boost.context where it lists the architectures it works on. Certainly
a big question for anyone considering Fiber is surely "will it work
on my CPU"?
> > 4. I deeply dislike the documentation simply stating "Synchronization
> > between a fiber running on one thread and a fiber running on a
> > different thread is an advanced topic.". No it is not advanced, it's
> > *exactly* what I need to do. So tell me a great deal more about it!
> because fibers do not use the underlying frameworks (like pthread) used by
> usually you run dependend fibers in the same thread concurrently. if your
> code requires that
> a fiber in thread A waits on a fiber running in thread B it is supported by
> boost.fiber using
> atomics (sync. primitves use atomics internally).
Sure, but I definitely won't be using Fibers that way. And I saw
Antony had the same observation too. I think you need some more docs
on this: just tell us what is possible, what works and how it works
and we'll figure out the rest. I definitely need the ability to
signal a fibre future belonging to thread A from some arbitrary
thread B. I'll also need to boost::asio::io_service::post() to an
ASIO io_service running fibers in thread A from some arbitrary thread
> > 5. Can I transport fibers across schedulers/threads? swap() suggests
> > I might be able to, but isn't clear. If not, why not?
> not swap() - you have to move the fiber from fiber-scheduler scheduling
> fibers in thread A
> to fiber-scheduler ruinning in thread B.
> for this purpose boost.fiber proivides the class round_robin_ws which has
> member-functions steal_from() and migrate_to() to
> move a fiber between threads.
That's great news, I'll be needing that too.
> > 6. What is the thread safety of fiber threading primitives? e.g. if a
> > fibre waits on a fibre future on thread A, can thread B signal that
> > fibre future safely?
> it's supported
The docs need to explicitly say so then, and indeed thread safety for
*every* API in the library.
Complexity guarantees and exception safety statements for each API
would also be nice. I know they're a real pain to do, but it hugely
helps getting the library into a C++ standard later.
> > 7. I want to see worked tutorial examples in the documentation e.g.
> > step me through implementing a fibre pool, and then show me how to
> > implement a M:N threading solution. That sort of thing, because this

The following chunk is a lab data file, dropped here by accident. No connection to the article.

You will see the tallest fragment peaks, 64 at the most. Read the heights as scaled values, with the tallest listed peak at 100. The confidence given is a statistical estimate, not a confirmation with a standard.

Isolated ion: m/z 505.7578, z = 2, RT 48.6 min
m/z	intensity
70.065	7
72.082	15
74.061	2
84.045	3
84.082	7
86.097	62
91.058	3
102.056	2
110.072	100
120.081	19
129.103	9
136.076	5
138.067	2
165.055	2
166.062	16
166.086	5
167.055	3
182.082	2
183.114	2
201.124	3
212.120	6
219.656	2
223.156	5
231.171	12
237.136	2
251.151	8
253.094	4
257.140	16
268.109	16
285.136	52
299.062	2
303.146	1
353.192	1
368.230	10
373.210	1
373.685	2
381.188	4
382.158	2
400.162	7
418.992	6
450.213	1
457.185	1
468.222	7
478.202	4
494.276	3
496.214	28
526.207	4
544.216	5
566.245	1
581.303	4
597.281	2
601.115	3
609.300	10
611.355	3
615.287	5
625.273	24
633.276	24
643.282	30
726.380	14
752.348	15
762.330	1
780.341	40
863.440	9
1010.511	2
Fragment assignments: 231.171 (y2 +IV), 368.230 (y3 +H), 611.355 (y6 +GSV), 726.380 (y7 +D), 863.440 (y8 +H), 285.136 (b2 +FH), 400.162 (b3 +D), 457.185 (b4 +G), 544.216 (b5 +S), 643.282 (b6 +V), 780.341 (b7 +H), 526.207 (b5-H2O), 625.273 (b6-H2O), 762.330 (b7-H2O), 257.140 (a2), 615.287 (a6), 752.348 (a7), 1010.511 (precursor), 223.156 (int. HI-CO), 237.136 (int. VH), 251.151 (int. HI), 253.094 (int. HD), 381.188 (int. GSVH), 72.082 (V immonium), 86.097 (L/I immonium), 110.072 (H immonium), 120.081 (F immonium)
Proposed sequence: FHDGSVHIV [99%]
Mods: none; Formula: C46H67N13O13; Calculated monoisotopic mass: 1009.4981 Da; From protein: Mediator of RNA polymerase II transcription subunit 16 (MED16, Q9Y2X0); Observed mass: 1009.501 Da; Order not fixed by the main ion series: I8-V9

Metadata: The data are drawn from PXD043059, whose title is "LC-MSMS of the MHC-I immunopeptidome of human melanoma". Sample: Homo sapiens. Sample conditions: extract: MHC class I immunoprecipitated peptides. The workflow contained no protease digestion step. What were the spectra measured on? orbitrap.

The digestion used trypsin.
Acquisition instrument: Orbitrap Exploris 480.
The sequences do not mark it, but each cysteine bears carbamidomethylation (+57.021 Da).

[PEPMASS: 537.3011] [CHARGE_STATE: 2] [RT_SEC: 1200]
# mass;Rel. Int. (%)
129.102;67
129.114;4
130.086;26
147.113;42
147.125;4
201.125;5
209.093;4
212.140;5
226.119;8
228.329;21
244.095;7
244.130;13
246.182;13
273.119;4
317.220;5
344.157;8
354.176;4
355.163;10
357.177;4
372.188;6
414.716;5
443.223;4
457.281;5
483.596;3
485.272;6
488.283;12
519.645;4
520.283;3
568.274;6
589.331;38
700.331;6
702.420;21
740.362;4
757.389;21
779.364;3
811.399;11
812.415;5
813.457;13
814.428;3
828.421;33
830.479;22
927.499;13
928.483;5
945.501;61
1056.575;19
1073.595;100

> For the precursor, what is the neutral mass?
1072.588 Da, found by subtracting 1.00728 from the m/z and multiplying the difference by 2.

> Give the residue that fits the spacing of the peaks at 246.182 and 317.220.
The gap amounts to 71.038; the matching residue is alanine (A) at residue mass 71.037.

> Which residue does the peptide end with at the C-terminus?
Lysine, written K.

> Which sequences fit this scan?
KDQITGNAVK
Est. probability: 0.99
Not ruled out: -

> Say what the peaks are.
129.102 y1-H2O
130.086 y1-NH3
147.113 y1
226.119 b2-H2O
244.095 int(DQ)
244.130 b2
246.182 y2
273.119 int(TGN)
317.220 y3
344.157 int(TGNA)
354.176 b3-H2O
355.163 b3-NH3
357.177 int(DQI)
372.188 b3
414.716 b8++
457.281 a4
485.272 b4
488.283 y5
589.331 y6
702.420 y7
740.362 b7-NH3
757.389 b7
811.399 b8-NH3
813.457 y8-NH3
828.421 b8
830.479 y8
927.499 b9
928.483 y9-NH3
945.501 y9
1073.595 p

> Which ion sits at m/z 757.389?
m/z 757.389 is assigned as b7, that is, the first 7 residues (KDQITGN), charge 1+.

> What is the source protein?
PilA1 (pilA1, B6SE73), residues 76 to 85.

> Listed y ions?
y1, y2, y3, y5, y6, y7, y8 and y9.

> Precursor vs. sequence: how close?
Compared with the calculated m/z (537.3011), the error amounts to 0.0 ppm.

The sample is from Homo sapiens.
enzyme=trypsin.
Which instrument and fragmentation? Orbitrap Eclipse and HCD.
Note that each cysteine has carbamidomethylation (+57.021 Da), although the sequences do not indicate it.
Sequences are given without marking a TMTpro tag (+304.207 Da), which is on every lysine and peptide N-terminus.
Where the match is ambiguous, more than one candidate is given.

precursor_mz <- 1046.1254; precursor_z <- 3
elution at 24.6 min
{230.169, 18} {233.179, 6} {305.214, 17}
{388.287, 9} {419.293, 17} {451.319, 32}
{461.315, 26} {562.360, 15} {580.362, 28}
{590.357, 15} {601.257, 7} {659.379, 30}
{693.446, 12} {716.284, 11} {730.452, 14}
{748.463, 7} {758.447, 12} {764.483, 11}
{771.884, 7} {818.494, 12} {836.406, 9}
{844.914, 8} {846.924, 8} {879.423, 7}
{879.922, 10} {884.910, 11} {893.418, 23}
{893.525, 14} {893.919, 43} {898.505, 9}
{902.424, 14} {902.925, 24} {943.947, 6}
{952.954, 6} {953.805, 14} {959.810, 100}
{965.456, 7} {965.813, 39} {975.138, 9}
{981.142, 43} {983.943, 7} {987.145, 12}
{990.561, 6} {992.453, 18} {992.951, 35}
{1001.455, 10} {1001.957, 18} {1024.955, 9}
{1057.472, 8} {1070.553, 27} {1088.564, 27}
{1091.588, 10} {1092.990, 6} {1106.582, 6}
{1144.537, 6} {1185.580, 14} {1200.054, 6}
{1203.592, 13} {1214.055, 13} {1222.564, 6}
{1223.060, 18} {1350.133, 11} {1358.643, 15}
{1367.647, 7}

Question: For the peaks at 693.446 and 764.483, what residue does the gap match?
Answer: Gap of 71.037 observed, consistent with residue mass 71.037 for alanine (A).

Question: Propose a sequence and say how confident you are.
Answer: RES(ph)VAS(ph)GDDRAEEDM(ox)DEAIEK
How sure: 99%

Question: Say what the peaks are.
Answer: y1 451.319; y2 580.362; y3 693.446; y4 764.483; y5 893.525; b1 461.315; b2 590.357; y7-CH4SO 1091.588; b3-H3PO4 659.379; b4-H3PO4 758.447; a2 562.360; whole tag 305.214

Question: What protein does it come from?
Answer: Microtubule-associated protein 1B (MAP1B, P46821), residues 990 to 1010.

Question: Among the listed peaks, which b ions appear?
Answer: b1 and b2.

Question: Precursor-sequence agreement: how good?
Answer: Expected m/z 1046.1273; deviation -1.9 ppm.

> > is another majority use case.
> this an advanced topic and should not be part of this lib. I'm working
> on a library implementing a thread-pool which uses internally fibers.
> It maps to a M:N solution.
> boost.fiber itself should provide only the low-level functionality (same as
> boost.context does
> for boost.coroutine and boost.coroutine acts for boost.fiber).
> the lib contains a unit-tests (test_migration) which shows how a fiber can
> be migrated
> between two threads (this code shows how work-stealing/work-sharing can be
> implemented in a thread-pool).
If you have a section in a design rationale page saying this, I would
> > 8. There are quite a few useful code examples in the distribution in
> > the examples directory not mentioned in the formal docs (which is
> > bad, because people don't realise they are there), but they don't
> > explain to me why and how they work. I find the ASIO examples
> > particularly confusing, and I don't understand without delving into
> > the implementation code why they work which is a documentation
> > failure. This is bad, and it needs fixing.
> I've added comments to the publisher-subscriber example.
> Does the comments in the code explain the ideas better?
I'll get back to you on your comments later.
I think, as a minimum, all the examples need to appear verbatim in
the docs (quickbook makes this exceptionally easy, in fact it's
almost trivial). This is because Boost docs tend to appear on Google
searches far quicker than code in some git repo.
-- Currently unemployed and looking for work. Work Portfolio: http://careers.stackoverflow.com/nialldouglas/